Losing a pet at any stage of life is not easy and can be a heartbreaking process. Nadia Crighton speaks of her first-hand account of losing her beloved Dobermann, Jazmine in a boarding kennel while holidaying overseas.
I’ve been owned by Dobermanns, since I was a young child, even sharing my playpen with an eight-week-old puppy, known as Sam. They are a breed that my family simply adores, so it was no surprise that when leaving the family-nest, the breed was on the top of the list to grace my new home.
Jazmine was our ‘first’ puppy as a couple and an absolute challenging delight. She was highly trained and made an impression everywhere she graced with her long features and immaculate looks. We often went away on holidays alongside her, however, on occasion, she would go into boarding kennels. She thrived in these environments interacting with other people and pets.
Jazmine had been with us through the most memorable moments of our journey, becoming an Editor, getting married, moving to a new country, and having children. She was an integral part of the family and we loved her dearly.
But that was all to change one hot summer day while traveling overseas on a family holiday.
The phone rang in our hotel suite. My husband answered the call as I entertained our two children and prepared them for another flight to visit my mother for another week away. He indicated it was the boarding kennel, my mind began to race as our elderly cat, Merlin, who had underlying medical conditions, was also boarding in the same establishment. I thought something had happened to him until I heard…
“But how did she die….”
She? Jazmine was the only female pet out of two cats and two dogs. I remember falling to my knees and crying inconsolably. How could my precious six-year-old girl be gone?
The pain was raw and imaginable. It was completely paralyzing. No planning, no goodbyes, just emptiness and shock.
The boarding kennel was amazing. The owner cried over several conversations that we had over the next week until we flew home. I shed countless tears. The owner organized my vet to come and collect Jazmine, he was insistent on an autopsy. But my mind simply could not fathom the thought. I was suffering from immense and sudden grief.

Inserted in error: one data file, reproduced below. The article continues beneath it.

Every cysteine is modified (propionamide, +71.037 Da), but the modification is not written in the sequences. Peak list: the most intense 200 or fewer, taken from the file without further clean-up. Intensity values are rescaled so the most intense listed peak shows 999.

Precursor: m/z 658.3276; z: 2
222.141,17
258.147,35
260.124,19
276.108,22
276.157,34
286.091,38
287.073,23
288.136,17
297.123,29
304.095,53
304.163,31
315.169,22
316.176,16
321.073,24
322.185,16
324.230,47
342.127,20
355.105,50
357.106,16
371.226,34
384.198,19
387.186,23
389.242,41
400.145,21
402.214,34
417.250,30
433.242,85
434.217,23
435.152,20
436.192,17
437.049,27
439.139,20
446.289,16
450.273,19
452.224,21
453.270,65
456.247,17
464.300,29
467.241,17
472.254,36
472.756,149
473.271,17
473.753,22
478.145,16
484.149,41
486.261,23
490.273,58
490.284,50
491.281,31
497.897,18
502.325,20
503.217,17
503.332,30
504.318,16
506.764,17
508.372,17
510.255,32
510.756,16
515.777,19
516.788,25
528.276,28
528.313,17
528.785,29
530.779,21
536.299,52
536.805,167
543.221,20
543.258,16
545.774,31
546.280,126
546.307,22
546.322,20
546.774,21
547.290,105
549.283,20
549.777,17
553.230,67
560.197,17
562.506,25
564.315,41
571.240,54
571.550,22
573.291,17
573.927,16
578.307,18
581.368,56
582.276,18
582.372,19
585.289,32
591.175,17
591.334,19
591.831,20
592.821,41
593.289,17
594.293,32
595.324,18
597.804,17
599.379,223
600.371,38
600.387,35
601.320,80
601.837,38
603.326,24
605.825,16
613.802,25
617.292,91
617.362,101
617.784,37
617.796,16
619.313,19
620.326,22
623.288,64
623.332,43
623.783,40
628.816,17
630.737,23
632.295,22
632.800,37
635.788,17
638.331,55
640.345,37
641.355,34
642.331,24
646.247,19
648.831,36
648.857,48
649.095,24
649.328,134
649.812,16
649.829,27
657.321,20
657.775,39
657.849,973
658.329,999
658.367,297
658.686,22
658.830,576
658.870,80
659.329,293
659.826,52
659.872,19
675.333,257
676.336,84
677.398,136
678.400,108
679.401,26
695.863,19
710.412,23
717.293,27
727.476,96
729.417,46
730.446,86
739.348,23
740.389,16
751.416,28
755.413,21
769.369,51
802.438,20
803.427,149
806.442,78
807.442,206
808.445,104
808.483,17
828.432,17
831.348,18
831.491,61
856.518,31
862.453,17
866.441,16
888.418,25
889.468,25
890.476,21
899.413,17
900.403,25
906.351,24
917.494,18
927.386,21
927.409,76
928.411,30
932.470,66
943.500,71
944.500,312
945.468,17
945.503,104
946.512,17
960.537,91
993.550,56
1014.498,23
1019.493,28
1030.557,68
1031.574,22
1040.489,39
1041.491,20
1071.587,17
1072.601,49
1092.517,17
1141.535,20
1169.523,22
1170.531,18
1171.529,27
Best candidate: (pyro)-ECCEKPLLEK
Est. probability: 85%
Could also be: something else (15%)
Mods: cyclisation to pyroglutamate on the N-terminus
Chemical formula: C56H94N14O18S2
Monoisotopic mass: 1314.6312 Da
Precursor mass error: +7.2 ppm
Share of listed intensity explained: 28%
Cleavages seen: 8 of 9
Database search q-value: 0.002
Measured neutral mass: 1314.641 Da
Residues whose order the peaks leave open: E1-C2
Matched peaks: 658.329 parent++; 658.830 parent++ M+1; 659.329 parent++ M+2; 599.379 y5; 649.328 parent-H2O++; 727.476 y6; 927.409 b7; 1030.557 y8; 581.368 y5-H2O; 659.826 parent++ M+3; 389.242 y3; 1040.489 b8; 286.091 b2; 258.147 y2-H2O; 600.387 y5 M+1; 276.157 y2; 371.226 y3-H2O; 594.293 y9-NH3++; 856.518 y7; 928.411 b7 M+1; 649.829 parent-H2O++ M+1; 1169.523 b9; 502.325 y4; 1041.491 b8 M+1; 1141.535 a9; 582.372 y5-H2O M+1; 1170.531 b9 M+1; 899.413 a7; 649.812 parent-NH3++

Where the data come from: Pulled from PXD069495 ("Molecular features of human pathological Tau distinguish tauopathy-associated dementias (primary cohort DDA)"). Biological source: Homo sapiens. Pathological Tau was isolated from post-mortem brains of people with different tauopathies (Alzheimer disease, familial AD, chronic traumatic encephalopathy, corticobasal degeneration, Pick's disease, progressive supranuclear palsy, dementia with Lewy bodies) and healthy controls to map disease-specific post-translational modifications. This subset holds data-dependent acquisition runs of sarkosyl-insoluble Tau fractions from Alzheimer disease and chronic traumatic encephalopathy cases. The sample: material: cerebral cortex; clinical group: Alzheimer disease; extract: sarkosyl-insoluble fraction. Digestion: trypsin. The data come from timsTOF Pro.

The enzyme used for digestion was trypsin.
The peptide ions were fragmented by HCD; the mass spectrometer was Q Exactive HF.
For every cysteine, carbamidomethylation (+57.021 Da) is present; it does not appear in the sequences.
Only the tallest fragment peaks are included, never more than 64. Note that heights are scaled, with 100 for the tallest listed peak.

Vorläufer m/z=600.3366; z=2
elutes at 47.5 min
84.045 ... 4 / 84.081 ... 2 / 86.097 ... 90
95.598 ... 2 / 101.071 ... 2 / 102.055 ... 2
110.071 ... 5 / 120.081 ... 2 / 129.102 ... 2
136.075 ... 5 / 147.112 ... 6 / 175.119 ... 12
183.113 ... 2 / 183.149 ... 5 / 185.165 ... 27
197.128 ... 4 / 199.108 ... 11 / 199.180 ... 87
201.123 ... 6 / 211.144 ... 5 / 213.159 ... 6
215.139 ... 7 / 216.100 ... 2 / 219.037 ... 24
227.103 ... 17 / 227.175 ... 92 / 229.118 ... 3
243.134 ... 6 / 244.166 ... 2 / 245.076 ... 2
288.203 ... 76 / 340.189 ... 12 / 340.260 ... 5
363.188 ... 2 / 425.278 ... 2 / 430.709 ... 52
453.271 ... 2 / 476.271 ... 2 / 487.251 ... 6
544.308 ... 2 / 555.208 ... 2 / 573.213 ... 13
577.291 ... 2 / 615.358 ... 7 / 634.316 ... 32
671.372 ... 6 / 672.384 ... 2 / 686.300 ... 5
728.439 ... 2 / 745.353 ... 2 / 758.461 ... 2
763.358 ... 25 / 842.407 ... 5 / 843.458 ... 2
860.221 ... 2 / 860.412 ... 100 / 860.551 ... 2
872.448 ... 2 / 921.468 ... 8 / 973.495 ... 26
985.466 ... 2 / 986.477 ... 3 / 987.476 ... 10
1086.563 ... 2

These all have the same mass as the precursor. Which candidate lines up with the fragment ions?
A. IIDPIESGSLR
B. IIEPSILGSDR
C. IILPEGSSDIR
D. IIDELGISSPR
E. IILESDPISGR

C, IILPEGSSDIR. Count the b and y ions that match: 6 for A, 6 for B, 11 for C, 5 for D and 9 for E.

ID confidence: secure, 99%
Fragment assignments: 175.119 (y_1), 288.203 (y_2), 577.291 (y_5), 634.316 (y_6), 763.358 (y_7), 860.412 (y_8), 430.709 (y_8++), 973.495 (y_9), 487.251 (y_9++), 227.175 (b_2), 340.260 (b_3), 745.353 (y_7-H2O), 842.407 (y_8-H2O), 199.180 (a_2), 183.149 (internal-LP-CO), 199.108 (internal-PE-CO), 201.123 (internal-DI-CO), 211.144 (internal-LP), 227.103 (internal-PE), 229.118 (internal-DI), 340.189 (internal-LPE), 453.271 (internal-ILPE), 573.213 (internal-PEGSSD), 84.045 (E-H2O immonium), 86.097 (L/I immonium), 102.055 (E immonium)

In hindsight; I wish we had allowed the vet to perform the autopsy. The constant thoughts persisted with me, in early morning sleepless hours, for many years. What exactly happened to Jazmine? We were told that they had found her the next morning, with her brother curled up beside her. Peacefully dying in her sleep.
As a journalist with many years’ experience with dogs and training, and being taught in my profession to always question, I wondered if this was true. Had something more sinister occurred to my precious girl? Jazmine was a big dog, could be boisterous at times if you didn’t understand her level of training. To an amateur; she could be a handful. To an experienced handler, she was a superstar V8 dog with a knack for pushing the limits.
A few years later, I had a wonderful reconnection with an old work colleague from overseas. She had also owned Jasmine’s littermate. He had also passed away, in a boarding kennel, from massive congestive heart failure. It was hereditary. The puzzle pieces began to fit together. Jazmine had a cough that we had investigated with the vet prior to her going into the kennel, they were not worried. Later I learned this was one of the symptoms of her heart issue.
What did I learn from all of this?
For pet owners; ask questions, lots of them.
- Ask your boarding kennel of their ‘death of pet’ policy?
- How do they deal with this type of situation?
- How would they take care of your pet after death?
- Would they call you when it happened or wait until you got home?
Many pet owners have asked me if I would have preferred to have been notified of Jazmine’s passing when I got home, instead of when I was away.
In hindsight, I think it would have been easier to be told in person when we had returned. But everyone is different. Before experiencing this I’m 100% sure I would have said: “yes call me immediately if anything happens”. But now knowing the pain and being completely helpless, unable to do anything, or be close to her, I would now choose to wait.
Consider; if your pet did pass away suddenly, at a young age, with no underlying conditions, would you consider an autopsy? Have this conversation with your vet. Have it carefully thought-out and added to your pet’s file. Is it one component that you cannot logically deal with, during the initial phase of loss, and one that may bother you for some time after.
For boarding kennels – be prepared and ready to answer the same questions over and over again. Ask your clients with all pets, regardless of age, or medical history, if something was to happen would you want to be notified immediately or on your return?
Have one person who deals with the client, this relationship is very important. Be very clear on what has occurred and how you are caring for the pet. Work with the client’s vet and both come up with a distinct plan of how the pet will be cared for until the owner returns. Don’t be afraid to cry, it’s not unprofessional, it’s what pet lovers do.
Jazmine (or Wiggy-Woogle as we lovingly called her) is now buried on our family property, overlooking the river she loved so much, alongside her Siamese brother, who passed the following year. She will always live in my heart, and bring a tear to my eye, until the day we meet again.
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